By Contributing Writer: Michael Theobald
In American television, characters with disabilities are rarely portrayed in reoccurring roles, especially on network television. There’s a new show on Fox called Speechless, which is centered on a family with three children, one of whom has cerebral palsy and uses a wheelchair. There are countless numbers of reasons why shows with disabled characters don’t last very long and unless the writers avoid some of these negative reasons, a show might last only a couple of seasons. I’m hoping Speechless will avoid this and it might last a few more.
The show is about a family of five who buy a very (well some people would say inexpensive, but I’ll call it like I see it) cheap house, so the kids can attend a well-funded public school in the area. In each episode, there are several instances where the creators of the show are able to demonstrate common issues that arise for students with disabilities.
In the first episode JJ tries to go into the main entrance of the school, but he can’t because there are stairs, so the principal tells him the handicapped entrance is on the other side of the building, and the entrance turned out to be a short ramp by the dumpsters that the janitors called the garbage ramp. I thought that was so funny because when I was in high school I couldn’t use the main entrance, and there was a sign that said the handicapped entrance is at the loading dock. That doesn’t sound too difficult, but the loading dock was on the complete other end of the school, and the only way to get there from the entrance was to take the sidewalk to the street that was at the front and then there was a long trek around the school that went through the street, by the dumpsters, and the door was always locked.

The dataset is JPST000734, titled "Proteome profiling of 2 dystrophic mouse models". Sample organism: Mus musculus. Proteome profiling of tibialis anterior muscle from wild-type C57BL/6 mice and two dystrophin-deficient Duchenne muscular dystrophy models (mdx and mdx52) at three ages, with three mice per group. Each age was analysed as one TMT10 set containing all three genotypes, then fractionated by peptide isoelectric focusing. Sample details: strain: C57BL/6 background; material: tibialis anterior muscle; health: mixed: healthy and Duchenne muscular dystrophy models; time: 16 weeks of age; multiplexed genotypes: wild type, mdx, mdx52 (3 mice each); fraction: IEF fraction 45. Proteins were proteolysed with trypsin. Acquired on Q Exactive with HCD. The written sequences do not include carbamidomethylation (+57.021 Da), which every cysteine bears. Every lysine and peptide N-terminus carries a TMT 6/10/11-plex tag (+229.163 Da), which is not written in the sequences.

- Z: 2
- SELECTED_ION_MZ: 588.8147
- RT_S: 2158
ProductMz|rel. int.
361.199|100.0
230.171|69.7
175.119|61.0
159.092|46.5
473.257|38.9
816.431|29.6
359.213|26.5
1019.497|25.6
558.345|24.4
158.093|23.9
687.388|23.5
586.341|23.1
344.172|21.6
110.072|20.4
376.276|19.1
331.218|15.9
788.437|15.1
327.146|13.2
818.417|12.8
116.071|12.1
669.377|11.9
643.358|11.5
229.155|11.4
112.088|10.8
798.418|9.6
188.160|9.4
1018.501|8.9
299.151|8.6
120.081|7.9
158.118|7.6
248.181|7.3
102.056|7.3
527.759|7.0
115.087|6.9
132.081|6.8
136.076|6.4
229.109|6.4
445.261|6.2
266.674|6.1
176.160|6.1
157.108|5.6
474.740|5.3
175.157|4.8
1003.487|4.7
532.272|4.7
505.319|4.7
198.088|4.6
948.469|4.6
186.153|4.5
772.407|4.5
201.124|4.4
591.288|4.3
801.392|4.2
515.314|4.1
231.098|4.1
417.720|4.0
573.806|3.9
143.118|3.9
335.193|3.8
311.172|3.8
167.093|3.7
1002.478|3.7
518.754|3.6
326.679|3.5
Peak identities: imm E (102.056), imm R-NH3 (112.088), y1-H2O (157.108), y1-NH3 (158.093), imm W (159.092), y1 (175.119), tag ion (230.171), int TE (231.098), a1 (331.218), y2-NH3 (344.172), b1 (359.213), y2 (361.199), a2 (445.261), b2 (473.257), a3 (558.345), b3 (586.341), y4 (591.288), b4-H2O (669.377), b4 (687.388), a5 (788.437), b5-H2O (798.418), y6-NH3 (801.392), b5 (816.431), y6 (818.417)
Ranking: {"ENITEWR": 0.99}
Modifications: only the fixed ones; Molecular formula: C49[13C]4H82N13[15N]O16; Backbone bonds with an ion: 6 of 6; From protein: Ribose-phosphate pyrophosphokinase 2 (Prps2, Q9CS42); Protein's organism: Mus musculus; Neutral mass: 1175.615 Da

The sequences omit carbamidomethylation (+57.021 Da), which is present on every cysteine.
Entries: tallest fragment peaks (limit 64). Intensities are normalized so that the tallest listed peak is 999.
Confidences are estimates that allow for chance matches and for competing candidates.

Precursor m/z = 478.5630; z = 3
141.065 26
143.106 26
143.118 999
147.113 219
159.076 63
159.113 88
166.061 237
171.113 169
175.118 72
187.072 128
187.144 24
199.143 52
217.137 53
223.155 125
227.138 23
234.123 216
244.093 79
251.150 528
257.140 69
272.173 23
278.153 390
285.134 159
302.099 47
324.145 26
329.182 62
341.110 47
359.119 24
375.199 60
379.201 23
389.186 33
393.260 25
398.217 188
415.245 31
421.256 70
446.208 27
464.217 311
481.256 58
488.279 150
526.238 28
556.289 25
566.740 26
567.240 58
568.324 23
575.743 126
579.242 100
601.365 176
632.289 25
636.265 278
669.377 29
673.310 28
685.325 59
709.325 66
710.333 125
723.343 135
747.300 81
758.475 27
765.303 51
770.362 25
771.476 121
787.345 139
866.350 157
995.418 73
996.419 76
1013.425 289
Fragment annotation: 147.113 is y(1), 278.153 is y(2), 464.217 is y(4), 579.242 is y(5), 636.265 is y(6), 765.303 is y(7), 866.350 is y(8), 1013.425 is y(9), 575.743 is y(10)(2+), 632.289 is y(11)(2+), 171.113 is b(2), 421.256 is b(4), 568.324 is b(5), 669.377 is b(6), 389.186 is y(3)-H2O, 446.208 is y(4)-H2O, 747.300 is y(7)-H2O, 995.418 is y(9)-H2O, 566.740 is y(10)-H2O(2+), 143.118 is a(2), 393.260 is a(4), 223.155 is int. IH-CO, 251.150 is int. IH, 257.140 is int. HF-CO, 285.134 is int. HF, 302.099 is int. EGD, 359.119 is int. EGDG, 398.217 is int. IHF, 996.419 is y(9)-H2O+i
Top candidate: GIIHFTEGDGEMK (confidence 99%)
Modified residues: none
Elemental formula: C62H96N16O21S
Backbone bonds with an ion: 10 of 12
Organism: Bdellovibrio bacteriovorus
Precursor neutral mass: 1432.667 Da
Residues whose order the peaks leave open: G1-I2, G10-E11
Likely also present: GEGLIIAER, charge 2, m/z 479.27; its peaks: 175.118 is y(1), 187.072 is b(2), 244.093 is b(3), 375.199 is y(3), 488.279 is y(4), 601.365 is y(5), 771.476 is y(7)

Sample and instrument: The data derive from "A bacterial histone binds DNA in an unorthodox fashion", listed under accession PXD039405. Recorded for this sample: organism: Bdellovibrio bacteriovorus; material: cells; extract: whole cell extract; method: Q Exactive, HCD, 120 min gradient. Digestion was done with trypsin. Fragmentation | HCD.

The thing they didn’t go into was the accessibility inside the school because in my school there was only one bathroom I could use, and it always felt like I was on the other side of the school when I needed it, but those types of stories don’t play well on television, so it’s probably a good thing they don’t delve to deeply into that issue.
The show is called Speechless because JJ doesn’t talk, so he uses a paper word board that he points at with a laser on his head, and whoever is around him reads whatever he’s pointing at. During an episode, JJ’s younger brother, Ray, joins the school choir, and JJ joins too. He starts singing by pointing at words, and his aide starts singing in a very low clear voice then the teacher started to coach JJ like he was the one singing. I was laughing so hard at this part throughout the whole commercial that followed.
I don’t know what time this show is set in because when I was in high school in 2000, there were a few people with these large computer like devices they could carry around, and I could only assume it was a speech device paid for by the state because I never heard or saw any of them use them. I also think the way the show is working with him quickly selecting a word, and another person saying it is much better for the comedic timing. Finally in the show the family hired their own aide, and he got too involved in JJ’s life and friends, but throughout the first season he became better at following him.
When I first got into high school the school seemed very apprehensive about me navigating the school alone, so the school hired their own aide to follow me around all day, and he would drive me nuts getting into my business all the time. But I imagine I would have felt the same way no matter how I hired him.